Hakana Bay

Hakana Bay is in the north-east end of Port Underwood and is recommended in the Pilot as an anchorage.  

It has a great beach that is perfect for a picnic in summer. It is backed by a great abundance of New Zealand's tallest native grass, the Toetoe, which grows along the shoreline. 

The majority of moorings in this area and a wooden wharf are located between neighbouring Ngakuta Bay and Hakana Bay.

Hakana Bay is extremely shallow on its eastern side, and the wharf on the southern side dries for most of its length at low water.

 Cruising boats will find good holding in mud and sand and some shelter from the direct force of the wind.  

The anchorage is satisfactory in most slight winds but as the wind picks up from either N or S, it tends to rise up over the valley, creating a vacuum effect which can cause turbulence in the water. This makes anchoring in stronger winds rather unpleasant.

A stern line is unnecessary in most conditions, although in bad winds it may be preferable to anchor with a line to the southern shore of the bay.



The origin of this bay’s name is uncertain. It may refer to the dance or performance, the haka.1

Alternatively, it has been suggested that the bay’s name comes from the Moriori word for a wooden drinking vessel or coffin.

The Moriori language is now extinct. It developed on Rēkohu/Chatham Islands and has a close relationship to the Māori language.2

Archaeological surveys of the bay undertaken in the 1970s uncovered evidence of early Māori occupation in the form of pits and a greenstone/pounamu pendant.3

Since the arrival of Europeans, the bay has always been referred to in two halves, Swampy and Dry Hakana.

In 1909 Arthur Flood built a houseand a boat building facility in Swampy Hakana.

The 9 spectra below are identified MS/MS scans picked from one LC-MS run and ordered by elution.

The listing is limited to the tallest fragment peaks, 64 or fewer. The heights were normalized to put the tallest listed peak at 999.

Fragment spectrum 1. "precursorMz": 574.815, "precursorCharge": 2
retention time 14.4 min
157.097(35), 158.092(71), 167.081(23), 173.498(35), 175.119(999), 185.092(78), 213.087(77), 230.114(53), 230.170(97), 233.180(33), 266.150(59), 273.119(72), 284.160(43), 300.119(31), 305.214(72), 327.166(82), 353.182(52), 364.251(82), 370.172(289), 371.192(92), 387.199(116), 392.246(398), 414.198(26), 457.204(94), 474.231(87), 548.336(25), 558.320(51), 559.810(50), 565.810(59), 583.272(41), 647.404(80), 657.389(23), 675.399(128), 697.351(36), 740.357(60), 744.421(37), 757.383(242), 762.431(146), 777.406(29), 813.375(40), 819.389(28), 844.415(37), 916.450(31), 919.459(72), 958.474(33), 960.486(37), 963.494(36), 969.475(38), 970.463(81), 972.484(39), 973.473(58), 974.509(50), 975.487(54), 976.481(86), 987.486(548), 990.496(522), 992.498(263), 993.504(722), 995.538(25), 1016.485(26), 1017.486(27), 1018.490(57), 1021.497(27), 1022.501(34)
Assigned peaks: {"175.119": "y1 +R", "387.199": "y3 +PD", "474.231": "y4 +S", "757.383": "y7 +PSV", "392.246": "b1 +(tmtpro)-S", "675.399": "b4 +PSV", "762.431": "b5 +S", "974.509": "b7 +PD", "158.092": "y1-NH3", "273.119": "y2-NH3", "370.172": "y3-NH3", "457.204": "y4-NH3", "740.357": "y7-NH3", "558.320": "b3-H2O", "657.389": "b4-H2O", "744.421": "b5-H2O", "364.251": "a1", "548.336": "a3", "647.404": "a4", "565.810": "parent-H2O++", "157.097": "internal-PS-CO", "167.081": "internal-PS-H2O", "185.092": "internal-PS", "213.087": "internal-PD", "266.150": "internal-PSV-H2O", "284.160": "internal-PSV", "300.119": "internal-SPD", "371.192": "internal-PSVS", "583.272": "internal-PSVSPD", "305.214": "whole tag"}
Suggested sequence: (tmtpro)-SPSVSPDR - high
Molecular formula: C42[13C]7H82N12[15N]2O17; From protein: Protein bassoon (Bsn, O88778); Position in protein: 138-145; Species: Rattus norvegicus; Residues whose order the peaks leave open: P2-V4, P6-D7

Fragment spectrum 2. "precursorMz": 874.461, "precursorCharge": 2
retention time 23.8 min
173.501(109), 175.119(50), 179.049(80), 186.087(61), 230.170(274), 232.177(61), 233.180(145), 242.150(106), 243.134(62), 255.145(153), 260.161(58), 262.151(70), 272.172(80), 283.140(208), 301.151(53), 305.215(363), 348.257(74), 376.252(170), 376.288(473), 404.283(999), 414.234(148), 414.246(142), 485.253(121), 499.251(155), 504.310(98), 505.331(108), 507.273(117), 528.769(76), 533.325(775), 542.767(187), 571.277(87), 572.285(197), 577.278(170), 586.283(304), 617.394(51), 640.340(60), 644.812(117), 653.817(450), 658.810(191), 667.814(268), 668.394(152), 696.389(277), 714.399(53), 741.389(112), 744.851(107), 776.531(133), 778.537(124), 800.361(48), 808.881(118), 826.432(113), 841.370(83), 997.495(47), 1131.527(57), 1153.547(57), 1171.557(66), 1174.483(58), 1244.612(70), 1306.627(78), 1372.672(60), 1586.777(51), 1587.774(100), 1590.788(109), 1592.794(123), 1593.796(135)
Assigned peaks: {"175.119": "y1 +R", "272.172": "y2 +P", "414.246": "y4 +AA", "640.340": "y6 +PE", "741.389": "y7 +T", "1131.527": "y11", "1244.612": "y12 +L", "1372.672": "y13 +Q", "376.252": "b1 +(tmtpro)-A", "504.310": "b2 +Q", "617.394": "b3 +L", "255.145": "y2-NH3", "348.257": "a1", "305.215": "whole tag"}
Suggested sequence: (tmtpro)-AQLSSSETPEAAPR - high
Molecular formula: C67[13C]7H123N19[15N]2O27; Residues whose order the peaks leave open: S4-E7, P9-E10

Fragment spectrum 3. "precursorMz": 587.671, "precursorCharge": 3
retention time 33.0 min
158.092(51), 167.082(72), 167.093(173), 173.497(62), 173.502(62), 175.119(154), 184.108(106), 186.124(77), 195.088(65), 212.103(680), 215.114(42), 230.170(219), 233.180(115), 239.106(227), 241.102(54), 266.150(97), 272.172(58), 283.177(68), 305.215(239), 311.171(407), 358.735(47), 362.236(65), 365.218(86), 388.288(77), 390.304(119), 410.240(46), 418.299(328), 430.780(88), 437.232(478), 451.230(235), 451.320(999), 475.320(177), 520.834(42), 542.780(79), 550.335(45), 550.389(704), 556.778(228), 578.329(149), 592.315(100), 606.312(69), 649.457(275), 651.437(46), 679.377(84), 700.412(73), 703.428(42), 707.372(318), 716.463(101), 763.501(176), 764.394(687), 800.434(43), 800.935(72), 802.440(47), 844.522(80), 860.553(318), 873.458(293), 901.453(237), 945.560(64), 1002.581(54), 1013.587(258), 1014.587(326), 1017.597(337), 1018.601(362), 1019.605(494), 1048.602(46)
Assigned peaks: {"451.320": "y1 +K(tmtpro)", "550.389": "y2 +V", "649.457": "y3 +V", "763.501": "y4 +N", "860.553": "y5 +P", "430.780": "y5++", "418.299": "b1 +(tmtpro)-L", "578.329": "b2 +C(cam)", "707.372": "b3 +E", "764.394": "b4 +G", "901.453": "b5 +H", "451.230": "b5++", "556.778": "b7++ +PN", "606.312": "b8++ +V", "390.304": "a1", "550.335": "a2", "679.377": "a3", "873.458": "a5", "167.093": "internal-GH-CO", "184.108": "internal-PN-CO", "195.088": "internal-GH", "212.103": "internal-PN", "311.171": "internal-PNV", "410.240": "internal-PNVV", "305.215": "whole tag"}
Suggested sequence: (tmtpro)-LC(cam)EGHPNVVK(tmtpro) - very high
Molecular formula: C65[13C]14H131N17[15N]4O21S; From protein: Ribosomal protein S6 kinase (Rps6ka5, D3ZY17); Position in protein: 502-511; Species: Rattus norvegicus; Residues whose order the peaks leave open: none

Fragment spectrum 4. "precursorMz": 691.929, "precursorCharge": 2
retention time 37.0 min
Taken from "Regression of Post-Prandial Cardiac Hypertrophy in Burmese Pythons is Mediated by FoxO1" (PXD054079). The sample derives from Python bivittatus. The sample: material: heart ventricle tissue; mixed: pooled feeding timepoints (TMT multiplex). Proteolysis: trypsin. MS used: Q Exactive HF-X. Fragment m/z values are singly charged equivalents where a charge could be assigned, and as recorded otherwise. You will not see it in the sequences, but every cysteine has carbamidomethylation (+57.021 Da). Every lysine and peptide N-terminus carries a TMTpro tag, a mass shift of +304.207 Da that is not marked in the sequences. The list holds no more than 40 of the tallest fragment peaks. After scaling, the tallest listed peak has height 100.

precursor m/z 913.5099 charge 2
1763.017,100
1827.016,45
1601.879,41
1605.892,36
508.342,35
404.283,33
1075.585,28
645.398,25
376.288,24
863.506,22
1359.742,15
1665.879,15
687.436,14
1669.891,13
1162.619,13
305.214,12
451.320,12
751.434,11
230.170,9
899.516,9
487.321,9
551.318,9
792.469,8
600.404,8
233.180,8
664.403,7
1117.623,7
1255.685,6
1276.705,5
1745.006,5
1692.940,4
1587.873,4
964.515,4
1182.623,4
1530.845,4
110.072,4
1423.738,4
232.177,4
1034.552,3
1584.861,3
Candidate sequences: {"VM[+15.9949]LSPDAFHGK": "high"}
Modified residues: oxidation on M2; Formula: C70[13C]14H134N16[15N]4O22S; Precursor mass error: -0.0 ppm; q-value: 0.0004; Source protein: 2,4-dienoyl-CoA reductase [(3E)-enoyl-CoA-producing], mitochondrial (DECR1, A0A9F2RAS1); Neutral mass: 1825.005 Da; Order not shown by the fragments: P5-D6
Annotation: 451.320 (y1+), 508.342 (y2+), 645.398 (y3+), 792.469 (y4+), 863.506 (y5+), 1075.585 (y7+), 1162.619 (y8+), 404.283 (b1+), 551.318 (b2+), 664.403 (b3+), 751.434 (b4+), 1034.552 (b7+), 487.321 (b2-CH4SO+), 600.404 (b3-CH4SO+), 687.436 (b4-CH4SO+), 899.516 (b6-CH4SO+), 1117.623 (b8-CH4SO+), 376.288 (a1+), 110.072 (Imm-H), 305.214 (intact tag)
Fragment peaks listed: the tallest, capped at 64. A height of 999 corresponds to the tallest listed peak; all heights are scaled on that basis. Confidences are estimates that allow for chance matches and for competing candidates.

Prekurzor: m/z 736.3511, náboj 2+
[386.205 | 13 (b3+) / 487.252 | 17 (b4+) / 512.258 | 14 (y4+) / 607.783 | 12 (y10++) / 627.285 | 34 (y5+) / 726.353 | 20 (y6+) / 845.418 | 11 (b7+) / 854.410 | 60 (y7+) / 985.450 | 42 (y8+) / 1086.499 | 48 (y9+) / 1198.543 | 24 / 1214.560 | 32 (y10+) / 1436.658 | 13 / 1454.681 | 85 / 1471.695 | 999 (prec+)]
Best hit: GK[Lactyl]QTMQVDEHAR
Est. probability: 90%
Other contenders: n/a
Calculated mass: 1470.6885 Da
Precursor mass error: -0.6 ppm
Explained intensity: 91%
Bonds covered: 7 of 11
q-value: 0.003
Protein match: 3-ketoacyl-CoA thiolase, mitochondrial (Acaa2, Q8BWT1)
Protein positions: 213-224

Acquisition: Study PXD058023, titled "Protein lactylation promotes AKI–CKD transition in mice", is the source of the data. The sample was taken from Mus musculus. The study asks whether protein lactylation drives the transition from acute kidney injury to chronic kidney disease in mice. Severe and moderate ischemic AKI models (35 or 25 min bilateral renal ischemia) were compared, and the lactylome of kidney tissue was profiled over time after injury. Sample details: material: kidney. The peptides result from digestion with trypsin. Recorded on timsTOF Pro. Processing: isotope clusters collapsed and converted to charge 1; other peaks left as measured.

There was a school in the bay between 1913 and 1916.

In 1963 a submarine electricity cable was laid between the south and north islands. The southern terminal for the cable was located at Fighting Bay, a cove over the hill from Hakana Bay, on the outer edge of Port Underwood.

The access road to the Fighting Bay was built from Hakana Bay and the construction camp for the New Zealand Electricity Department was located in the bay.4

The construction of the submarine cable meant that access to Port Underwood needed to be improved. In the early 1960s a road was constructed along a bridal track from Rarangi to meet with the existing road at Hakahaka Bay.5

1. Roberts, W. H. Sherwood. “Maori Nomenclature: Maori Names of Places in the Provincial District of Marlborough,” Marlborough Express, Volume XXXVII, Issue 216, 12 September 1903, Supplement, accessed January 9, 2018, https://paperspast.natlib.govt.nz/newspapers/MEX19030912.2.58.2 .

2. James R. Eyles, Place Names of Port Underwood- a post European History (Picton: October Enterprises, 2002) 42.

3. Michael M Trotter, Port Underwood Archaeological Survey (Christchurch: Canterbury Museum, 1976) 7-8.

4. Loreen Brehaut, The Bays of Port Underwood (Picton: Picton Historical Society, 2012) 13.

5. Selwyn I Vercoe, Marlborough Will Shine Tonight: a History of the Marlborough Electric Power Board’S First Fifty Years, 1923-1973 (Blenheim: Marlborough Electric Power Board, 1973) 103.

Undesirable but can be pleasant in slight winds.
Offers some shelter in slight winds but is not very sheltered in stronger winds.
Shallow (<5m)
Type of beach
Sand | Gravel | Mud
Swimming | Diving
Rocks/reef/sand bank warnings
Head of the bay dries at low water
Between 5 and 20
Other information
Native toetoe (tall grass) grows along the shoreline. Toetoe is New Zealand's largest native grass, growing in clumps up to 3m in height.
Māori had many uses for toetoe, which included making baskets, containers to cook food in hot springs, kites, mats, wall linings and roof thatching. Even the flower stalks were useful - as frames for kites, and in tukutuku panelling. The seed heads themselves were used on fresh wounds to stop bleeding. Other medicinal uses included treatment of diarrhoea, kidney complaints and burns.